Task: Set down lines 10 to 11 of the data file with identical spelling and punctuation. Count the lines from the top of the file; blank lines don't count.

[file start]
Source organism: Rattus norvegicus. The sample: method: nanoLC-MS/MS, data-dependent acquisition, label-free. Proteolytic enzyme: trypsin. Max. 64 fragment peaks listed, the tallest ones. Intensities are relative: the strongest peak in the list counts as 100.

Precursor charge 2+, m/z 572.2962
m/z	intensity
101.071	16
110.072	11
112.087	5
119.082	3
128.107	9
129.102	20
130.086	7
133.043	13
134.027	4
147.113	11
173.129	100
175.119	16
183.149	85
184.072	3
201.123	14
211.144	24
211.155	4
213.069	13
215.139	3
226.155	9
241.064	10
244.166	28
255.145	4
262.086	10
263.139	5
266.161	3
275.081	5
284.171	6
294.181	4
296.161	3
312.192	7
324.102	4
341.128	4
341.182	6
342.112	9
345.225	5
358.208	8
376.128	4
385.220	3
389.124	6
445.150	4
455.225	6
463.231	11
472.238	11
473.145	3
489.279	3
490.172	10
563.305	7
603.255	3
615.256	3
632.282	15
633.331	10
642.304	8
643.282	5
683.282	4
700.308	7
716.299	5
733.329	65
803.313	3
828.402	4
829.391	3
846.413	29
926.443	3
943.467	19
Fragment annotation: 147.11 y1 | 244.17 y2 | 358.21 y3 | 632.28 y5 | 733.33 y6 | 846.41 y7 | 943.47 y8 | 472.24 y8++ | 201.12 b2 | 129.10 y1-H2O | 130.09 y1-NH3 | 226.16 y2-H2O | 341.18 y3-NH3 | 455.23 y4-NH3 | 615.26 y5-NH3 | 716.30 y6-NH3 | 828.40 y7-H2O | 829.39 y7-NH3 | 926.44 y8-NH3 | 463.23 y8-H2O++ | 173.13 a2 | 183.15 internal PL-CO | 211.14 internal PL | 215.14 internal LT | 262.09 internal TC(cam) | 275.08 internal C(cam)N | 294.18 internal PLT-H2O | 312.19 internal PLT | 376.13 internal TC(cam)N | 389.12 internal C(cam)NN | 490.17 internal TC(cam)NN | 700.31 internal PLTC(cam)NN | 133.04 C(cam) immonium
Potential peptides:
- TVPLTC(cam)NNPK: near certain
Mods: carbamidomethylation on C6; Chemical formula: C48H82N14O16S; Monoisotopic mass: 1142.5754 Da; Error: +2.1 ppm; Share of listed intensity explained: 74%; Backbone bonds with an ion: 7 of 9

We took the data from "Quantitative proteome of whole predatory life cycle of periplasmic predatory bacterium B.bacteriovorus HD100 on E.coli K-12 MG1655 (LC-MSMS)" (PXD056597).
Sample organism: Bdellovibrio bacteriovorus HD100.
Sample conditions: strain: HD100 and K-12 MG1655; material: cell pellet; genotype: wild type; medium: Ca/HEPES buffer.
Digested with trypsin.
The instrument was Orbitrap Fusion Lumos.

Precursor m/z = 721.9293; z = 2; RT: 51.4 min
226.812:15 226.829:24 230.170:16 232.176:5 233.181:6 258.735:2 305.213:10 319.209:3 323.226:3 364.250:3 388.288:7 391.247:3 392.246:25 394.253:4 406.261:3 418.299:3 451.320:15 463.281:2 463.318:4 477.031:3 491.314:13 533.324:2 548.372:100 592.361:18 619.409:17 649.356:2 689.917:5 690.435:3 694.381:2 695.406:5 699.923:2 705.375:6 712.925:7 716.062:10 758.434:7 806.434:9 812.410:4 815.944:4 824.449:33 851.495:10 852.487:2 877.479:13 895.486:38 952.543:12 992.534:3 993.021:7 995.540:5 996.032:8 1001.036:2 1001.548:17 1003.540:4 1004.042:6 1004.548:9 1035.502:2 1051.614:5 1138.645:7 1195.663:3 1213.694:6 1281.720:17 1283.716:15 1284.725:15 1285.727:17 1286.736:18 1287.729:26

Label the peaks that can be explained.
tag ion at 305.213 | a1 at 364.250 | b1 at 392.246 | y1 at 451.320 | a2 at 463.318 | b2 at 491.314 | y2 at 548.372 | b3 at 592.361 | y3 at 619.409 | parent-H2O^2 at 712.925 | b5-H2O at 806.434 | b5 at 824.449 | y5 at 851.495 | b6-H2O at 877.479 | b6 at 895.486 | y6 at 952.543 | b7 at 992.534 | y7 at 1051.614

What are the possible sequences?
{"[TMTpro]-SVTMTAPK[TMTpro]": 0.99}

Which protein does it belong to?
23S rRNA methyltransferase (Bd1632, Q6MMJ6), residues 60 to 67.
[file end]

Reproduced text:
130.086	7
133.043	13